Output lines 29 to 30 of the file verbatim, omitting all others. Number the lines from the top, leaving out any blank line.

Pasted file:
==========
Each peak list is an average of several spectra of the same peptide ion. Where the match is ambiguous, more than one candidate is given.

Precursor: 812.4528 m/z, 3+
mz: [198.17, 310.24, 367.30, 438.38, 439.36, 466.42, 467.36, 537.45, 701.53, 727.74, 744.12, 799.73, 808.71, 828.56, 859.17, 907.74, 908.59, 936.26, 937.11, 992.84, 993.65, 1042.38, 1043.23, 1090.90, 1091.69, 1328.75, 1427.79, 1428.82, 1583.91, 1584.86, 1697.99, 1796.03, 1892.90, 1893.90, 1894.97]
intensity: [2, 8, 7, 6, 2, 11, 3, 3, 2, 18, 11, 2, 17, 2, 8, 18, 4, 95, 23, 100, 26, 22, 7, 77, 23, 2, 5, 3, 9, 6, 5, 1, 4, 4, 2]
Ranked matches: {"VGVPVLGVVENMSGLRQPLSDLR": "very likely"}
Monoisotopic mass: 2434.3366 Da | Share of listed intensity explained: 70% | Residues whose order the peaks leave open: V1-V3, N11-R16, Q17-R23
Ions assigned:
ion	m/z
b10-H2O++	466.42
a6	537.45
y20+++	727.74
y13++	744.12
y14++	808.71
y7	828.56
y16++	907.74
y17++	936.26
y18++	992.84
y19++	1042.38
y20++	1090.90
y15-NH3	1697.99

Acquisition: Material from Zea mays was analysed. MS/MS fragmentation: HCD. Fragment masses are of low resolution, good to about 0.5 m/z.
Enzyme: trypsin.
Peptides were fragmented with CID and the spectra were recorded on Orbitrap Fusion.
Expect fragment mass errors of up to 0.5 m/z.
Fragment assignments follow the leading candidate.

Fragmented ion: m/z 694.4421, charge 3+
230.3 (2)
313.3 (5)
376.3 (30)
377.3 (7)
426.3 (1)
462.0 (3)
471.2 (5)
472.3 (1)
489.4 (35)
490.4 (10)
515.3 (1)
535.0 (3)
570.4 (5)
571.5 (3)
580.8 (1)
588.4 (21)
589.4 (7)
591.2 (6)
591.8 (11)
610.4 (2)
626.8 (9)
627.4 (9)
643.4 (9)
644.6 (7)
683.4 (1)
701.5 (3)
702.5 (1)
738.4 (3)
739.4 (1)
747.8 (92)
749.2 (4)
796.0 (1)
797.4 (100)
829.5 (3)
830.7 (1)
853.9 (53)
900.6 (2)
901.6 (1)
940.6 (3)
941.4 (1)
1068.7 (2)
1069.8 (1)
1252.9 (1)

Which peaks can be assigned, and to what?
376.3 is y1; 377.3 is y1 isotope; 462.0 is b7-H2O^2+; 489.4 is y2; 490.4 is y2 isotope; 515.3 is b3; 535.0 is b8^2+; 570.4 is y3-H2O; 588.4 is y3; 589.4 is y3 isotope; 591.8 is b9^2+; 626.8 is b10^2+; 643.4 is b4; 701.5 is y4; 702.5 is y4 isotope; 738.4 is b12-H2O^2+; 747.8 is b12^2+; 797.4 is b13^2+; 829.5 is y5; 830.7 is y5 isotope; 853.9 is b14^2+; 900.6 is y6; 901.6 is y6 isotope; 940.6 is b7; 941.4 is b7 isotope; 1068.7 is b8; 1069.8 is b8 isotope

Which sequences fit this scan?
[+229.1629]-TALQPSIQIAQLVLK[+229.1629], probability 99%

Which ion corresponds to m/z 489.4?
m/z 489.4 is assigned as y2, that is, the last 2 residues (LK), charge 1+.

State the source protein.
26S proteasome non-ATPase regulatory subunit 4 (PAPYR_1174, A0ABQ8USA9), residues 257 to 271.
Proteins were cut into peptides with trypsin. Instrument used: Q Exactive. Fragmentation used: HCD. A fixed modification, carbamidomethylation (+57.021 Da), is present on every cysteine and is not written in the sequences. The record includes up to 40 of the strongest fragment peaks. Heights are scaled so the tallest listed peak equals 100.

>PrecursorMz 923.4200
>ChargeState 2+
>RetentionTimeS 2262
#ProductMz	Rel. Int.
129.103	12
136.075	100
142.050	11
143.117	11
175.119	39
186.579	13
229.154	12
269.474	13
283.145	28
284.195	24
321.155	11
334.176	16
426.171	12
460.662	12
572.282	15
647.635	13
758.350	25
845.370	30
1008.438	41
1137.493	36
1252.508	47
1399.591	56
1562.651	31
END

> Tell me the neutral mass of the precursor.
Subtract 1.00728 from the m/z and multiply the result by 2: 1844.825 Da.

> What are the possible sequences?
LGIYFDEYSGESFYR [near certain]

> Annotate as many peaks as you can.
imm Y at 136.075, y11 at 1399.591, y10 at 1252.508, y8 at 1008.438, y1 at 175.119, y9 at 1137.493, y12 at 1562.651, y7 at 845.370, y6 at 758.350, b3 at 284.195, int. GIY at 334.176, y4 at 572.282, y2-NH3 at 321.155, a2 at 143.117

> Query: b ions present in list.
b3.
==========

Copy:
376.3 (30)
377.3 (7)